Many thanks to SWLing Post contributor, Harald Kuhl (DL1AX), who shares the following note posted on the 5N7Q DXpedition page:
UPDATE from Bodo, DF8DX.
5N7Q is QRT for now. Rene DL2JRM and Bodo DF8DX enjoyed this activity very much. We logged more than 20,000 QSOs in 9 days of operation. We were active from 10m to 160m in CW, SSB, RTTY and FT8.
While many friends appreciated getting some new band points, operating in FT8 and on the 60m band were first time ever activity.
Our QTH was in the broadcasting station of Voice Of Nigeria in Abuja. We were very grateful for this opportunity to use the broadcasting antennas that have 20dB gain into Europe, NA and SA. Asia was workable with our vertical dipoles or via long path. Unfortunately the giant rotatable antenna cannot be rotated at the moment but we hope that it is doable at the next activity. For low-bands we had some dipoles hanging from the 80m tall link tower. Our signal was good but we clearly had some RX trouble as the noise was very high. Complete log is uploaded to Clublog and Lotw as well. Please use OQRS to receive your paper QSL card via bureau or direct. There are still a lot of mails asking about QSOs that cant be found in the log. Please QRX, I will check all of them carefully but it takes some time. Our QSLs may be requested for free via bureau and Lotw is already uploaded, no waiting, no donation required for this service.
This activity would not have been possible without the effort and help by the staff from Voice Of Nigeria. All credit go to them. Please help us to help them. You may support future activities from here by keeping this wonderful transmitting station on air. Their current broadcasting schedule is: 0600-1100UTC on 7255kHz in AM (beaming to West Africa and SA) 1500-2100UTC on 11770kHz in AM (beaming to West Africa and NA) 1500-2100UTC on 15120kHz in DRM (beaming to EU). Please tune in and listen to Voice Of Nigeria.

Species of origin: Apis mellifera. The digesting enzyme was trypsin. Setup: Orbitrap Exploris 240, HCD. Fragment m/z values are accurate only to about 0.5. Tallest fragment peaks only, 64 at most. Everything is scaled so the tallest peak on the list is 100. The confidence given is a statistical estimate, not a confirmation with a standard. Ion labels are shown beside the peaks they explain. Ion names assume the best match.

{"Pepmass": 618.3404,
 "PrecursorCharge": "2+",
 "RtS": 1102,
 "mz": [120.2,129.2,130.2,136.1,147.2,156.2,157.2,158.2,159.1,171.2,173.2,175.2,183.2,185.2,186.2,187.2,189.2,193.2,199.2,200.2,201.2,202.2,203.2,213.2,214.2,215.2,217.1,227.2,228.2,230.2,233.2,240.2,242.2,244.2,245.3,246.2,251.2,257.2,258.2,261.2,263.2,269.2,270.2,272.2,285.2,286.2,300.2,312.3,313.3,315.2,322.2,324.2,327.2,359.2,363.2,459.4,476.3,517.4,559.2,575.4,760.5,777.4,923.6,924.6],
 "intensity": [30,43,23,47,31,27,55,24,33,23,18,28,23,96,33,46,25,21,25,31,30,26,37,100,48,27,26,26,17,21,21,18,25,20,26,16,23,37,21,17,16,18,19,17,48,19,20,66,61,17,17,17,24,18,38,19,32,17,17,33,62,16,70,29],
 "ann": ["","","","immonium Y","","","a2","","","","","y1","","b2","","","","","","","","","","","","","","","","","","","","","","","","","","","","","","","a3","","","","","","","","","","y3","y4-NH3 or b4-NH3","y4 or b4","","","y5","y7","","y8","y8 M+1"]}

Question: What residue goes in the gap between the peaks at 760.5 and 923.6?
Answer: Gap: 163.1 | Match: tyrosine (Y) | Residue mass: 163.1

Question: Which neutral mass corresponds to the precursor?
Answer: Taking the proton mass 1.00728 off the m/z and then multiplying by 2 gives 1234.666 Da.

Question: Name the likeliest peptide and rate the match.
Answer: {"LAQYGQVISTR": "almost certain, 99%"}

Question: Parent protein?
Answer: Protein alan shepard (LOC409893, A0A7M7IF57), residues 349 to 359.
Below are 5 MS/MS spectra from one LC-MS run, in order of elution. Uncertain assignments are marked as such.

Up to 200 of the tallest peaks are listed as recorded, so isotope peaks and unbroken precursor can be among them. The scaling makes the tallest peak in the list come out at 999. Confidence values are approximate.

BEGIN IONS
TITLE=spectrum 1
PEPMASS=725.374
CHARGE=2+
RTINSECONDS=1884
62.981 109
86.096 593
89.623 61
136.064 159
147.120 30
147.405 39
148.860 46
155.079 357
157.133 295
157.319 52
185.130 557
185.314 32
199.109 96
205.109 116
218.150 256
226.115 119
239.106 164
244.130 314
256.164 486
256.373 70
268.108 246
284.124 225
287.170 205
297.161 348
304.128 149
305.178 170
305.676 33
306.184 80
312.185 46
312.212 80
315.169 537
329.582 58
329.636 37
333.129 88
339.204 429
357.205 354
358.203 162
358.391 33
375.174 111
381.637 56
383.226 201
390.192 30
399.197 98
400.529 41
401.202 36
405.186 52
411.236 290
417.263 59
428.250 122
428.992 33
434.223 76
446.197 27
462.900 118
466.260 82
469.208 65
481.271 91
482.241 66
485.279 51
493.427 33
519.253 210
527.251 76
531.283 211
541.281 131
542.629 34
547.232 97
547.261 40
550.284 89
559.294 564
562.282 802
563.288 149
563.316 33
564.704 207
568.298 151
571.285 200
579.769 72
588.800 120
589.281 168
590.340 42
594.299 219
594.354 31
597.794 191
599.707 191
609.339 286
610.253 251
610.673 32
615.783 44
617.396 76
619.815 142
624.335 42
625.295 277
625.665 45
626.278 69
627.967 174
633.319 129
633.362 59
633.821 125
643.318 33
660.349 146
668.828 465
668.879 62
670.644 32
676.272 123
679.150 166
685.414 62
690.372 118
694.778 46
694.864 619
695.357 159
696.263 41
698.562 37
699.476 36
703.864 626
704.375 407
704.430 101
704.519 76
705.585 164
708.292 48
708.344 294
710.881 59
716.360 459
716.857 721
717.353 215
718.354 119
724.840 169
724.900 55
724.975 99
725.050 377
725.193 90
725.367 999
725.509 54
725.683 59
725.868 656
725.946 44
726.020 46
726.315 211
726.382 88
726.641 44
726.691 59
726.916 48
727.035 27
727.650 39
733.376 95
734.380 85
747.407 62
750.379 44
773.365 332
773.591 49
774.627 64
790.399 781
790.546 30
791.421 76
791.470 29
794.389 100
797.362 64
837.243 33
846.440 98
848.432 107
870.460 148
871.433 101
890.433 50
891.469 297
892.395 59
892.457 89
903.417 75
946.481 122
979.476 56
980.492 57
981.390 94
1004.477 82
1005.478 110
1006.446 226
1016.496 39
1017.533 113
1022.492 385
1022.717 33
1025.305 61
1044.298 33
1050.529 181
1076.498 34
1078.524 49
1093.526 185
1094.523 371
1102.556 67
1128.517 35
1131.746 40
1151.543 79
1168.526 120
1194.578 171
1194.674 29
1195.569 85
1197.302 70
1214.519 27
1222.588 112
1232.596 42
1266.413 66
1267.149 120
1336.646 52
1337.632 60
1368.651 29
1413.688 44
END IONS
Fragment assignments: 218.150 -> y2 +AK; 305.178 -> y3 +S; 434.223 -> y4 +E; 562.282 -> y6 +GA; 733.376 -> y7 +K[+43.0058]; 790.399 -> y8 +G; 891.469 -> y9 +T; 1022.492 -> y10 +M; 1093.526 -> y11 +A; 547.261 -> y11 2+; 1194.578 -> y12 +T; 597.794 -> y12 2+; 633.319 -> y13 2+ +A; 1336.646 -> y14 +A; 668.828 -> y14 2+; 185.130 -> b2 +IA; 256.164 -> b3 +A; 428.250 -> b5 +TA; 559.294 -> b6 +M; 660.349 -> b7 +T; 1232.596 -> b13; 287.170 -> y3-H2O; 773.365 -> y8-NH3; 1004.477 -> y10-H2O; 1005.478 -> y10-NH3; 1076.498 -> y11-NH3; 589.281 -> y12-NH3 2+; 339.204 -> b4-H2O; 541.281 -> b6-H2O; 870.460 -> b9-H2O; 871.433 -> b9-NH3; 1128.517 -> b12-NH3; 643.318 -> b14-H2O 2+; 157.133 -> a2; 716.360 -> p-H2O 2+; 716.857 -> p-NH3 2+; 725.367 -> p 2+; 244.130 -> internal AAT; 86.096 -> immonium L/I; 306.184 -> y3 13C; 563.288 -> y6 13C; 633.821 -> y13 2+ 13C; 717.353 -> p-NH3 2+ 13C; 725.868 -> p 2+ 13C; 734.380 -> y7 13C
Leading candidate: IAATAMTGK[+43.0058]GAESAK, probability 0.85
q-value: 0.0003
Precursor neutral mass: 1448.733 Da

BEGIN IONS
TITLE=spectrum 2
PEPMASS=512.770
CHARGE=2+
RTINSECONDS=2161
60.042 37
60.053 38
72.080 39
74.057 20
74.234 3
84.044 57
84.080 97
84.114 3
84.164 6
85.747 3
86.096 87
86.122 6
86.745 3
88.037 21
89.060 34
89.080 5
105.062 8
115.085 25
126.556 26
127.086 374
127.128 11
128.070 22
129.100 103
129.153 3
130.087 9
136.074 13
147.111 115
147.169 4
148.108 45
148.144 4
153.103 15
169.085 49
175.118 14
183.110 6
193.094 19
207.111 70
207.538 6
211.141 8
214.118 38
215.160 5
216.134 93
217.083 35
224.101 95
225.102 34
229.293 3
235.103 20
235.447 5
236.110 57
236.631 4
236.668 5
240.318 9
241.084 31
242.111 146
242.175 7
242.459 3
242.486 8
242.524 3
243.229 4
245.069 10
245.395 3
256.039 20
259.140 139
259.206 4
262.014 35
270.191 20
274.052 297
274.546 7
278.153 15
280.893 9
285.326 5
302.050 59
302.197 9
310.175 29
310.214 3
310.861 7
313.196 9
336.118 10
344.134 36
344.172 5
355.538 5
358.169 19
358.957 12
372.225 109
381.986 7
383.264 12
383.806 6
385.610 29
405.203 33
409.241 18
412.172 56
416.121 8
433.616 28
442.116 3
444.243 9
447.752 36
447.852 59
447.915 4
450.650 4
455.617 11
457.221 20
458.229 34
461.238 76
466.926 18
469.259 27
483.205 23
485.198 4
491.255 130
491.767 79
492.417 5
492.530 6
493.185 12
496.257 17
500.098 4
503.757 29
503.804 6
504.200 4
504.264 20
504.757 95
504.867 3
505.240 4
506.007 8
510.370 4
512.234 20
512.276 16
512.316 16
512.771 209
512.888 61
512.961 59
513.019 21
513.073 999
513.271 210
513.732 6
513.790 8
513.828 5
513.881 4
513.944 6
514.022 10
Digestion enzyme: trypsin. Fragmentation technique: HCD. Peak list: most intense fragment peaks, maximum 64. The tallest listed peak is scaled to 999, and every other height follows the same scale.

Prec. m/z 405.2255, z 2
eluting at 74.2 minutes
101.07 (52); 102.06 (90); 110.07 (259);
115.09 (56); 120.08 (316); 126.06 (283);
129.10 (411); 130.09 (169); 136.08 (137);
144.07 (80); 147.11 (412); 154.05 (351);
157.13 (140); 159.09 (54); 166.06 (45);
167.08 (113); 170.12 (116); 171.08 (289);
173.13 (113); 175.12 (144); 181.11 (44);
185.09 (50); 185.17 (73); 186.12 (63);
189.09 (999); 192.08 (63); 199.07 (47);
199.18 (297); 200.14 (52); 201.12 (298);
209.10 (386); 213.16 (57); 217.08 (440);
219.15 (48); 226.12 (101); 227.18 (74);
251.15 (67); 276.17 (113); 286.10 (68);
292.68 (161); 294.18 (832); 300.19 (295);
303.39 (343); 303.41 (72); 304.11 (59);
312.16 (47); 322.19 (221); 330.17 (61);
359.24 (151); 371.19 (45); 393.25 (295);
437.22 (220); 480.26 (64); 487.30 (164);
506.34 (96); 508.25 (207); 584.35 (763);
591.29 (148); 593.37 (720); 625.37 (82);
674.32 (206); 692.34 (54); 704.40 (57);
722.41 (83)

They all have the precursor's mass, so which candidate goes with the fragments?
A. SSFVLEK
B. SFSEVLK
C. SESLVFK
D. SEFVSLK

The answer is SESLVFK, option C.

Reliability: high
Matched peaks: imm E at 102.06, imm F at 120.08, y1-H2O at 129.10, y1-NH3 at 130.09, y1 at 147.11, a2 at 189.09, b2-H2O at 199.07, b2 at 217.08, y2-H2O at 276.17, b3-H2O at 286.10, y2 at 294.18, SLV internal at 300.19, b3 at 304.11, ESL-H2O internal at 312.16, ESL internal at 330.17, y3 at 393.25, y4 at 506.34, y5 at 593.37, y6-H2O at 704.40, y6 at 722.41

Please send your listener reports to:
Head Of Engineering Engr. Jerimoth Canice Voice Of Nigeria Headquarter Oda Cres, Wuse 2 Abuja Nigeria[email protected]. Your listener reports are highly appreciated and help to keep transmitting from here.
Many thanks for sharing this, Harald! Readers, if you’ve logged VoN recently, please send them a reception report!
This coming weekend Encore – Classical Music on Radio Tumbril will broadcasting on a third frequency again.
WWCR in Tennessee are transmitting the show at 01:00 UTC Sunday 1st December (Saturday evening 30th November local in US) on 6115 kHz.
Encore – Classical Music this weekend is – of course – being broadcast as usual by Channel 292 (Europe) on 6070 kHz at 15:00 UTC Sunday 1st December.
And by WBCQ on 7490 kHz at 01:00 UTC Monday 2nd December.
There is a repeat on 6070 kHz on Friday 6th December at 19:00 UTC.
Do let us know how well you can pick up Encore at your location by emailing to [email protected]. We try to reply to all emails and will send eQSL cards for full reports.
This week’s programme starts with the Much Ado about Nothing suite by Erich Korngold – with a madrigal by Bonnie Miksch performed by the excellent choral ensemble Siglo di Oro sandwiched in between. After that we have two versions of a movement from Arcadiana by Thomas Ades – one instrumental and the other choral – for comparison. Some electronic music from 1980s to follow then a couple of pieces by Rameau and finally a Beethoven piano sonata.
Both Channel 292 and WBCQ as well as WWCR can be pulled live off the internet if the reception is poor in your location. Easy to find their sites with a google search.
Thank you for spreading the word about Encore – Classical Music on Shortwave. And thank you to everyone for letting us know how well the signal is received where you live.
Brice Avery – Encore – Radio Tumbril.
Regular Broadcast times are:
15:00 – 16:00 UTC Sunday, and repeated 19:00 – 20:00 UTC Friday on 6070 kHz Channel 292 (Germany).
01:00 – 02:00 UTC Sunday on 6115 kHz WWCR (Tennessee).
01:00 – 02:00 UTC Monday on 7490 kHz WBCQ – (Maine).